São Paulo (Sampa) is not known for carnival. In fact, it’s not known for being much more than a bustling metropolis – the New York City of the Southern Cone. It’s all business, all traffic, all urban spread and all urgency. It is a far cry from the vision of Pão de Açúcar and Cristo on high that most people expect of Brasil. There are implants and big butts among this 10,659,386, but the “for sale” sign doesn’t dangle from people’s necks quite like it does on the banks of Copacabana. Sampa ain’t for you sleepers. And since it’s always felt enough like home for me to settle in real sweet at night, I decided a good carnival fête was in order this year.
Escola de Samba Vai Vai originated in a neighborhood called Bixiga. This neighborhood is centrally located to the chic parts of town, but it isn’t a member of the same score. Vai Vai is an institution that serves much of the same purpose as a historically black college – sometimes quality fades, but legacy trumps all. It’s been around since the 1930s, and it’s predecessor union dates back years before that. It was established as a football club, turned samba school, turned social network organization that would support this predominantely Black neighborhood as it grew ever encroached upon, ever in self-denial, as the Brazilian eugenics movement encouraged European immigrants of all nations to whiten the country. Attempts to make Blackness disappear in São Paulo, the cultural and financial capital of the nation, have left a strong legacy of reactionary Black militancy here. But since racism in Brazil isn’t defined by rules of law, but by social taboos, it’s in the heart of social organizations where culture, identity and preservation live or die. The jury is still out on whether or not a samba school should have to hold up the weight of a world, but the coffee leaves (the slavery cash crop) in the regalia reminds the window shopping sambista that this school has a history.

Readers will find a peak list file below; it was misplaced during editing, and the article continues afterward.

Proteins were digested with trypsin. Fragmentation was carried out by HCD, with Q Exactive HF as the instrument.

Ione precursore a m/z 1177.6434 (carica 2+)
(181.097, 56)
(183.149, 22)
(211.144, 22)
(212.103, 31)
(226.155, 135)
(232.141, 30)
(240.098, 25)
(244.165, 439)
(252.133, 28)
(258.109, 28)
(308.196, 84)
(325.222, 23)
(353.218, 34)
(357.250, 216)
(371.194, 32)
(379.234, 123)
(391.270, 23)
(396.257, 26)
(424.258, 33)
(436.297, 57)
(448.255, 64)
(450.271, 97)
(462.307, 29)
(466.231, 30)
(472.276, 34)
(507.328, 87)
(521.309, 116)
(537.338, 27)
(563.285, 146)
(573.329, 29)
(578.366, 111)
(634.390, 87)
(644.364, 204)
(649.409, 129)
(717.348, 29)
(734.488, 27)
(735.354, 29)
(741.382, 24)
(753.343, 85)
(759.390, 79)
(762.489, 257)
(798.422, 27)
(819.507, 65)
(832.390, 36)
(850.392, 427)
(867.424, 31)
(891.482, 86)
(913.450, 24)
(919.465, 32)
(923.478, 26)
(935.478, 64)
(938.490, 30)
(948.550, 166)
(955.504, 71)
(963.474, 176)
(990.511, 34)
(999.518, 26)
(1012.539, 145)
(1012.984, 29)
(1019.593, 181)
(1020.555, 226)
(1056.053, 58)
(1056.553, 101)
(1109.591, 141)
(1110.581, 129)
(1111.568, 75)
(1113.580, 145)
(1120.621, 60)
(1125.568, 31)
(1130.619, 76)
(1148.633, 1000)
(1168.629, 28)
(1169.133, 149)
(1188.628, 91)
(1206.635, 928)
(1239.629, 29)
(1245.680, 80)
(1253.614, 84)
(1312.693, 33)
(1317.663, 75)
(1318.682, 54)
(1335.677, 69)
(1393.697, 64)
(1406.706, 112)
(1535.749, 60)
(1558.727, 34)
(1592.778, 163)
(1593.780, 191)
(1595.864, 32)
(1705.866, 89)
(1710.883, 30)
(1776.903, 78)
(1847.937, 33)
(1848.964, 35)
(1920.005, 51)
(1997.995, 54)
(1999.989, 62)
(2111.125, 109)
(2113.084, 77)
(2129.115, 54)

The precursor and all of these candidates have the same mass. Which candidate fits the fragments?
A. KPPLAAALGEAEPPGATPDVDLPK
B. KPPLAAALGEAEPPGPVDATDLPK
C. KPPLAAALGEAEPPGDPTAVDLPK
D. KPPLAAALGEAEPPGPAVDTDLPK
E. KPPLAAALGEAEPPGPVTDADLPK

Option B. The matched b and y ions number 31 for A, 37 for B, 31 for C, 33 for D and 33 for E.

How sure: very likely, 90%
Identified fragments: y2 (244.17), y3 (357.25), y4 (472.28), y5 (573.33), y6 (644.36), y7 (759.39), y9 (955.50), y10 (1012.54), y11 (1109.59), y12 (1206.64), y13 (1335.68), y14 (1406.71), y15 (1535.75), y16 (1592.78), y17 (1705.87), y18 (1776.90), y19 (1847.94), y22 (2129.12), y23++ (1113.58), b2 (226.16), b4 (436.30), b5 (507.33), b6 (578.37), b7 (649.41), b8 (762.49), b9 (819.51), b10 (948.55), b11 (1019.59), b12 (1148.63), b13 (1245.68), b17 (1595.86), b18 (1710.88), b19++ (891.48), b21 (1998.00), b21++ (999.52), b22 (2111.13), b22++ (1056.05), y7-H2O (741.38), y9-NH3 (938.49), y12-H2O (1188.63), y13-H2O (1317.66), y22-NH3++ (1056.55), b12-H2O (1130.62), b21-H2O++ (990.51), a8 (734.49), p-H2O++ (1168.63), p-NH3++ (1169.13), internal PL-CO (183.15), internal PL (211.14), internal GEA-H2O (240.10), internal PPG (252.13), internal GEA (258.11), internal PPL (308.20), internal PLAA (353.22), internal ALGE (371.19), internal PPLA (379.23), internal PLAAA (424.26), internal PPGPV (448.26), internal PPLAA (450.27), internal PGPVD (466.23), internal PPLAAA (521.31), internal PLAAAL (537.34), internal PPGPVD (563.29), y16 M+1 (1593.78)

This is only part of Vai Vai’s story. And Vai Vai’s story is only part of the carnival story. And the carnival story is only a sliver of São Paulo’s story, but this is what I walked into. Perhaps years of visiting this place have left me with a keener understanding of why there are so many interracial couples. Why the theme of these schools will always be very “Black centric,” no matter how integrated the schools have become. Why a Nigerian babalawô seems to be hovering behind the scenes while the Brazilian pai de santo glides through the crowd with his blinging ileke on showcase. There are Baianas and clowns, warriors and naked women, dieties and porta bandeiras – man, these people are too clever for the cachaça flowing through my river and the 45 minutes we have to walk through the samba drome.
The samba drome is a Brazilian phenomenon, I’m told. It’s where all the samba schools must go to be officially judged for the carnival contest. Each group only has 45 minutes to pass through and each school has their own scheduled time to make an appearance. Vai Vai’s was at 3am on Friday, February 17th. I don’t have pictures because those of us who were dressed up and competing weren’t allowed to take pictures or show our cameras. There were floats – an Oxum to die for. There were well-stacked women sambaing and old ladies glowing under the glare of the stadium lights. I can’t say that the 45 minutes of fame, while dancing in the very last section of this samba choir, weren’t worth the 375 Reais and the clown suit. The view from the inside isn’t as pretty as what I saw on tv re-runs. But there are some things that must come off the bucket list and, for that alone, they are worth their weight in gold – lifted off your shoulders.
I say all this to say, I did it. I checked the box. And I smiled the whole way, screaming “O nha mãe Oxum, LI-BER-DA-DE,” while trying to keep my clown hat from falling from my crowned head.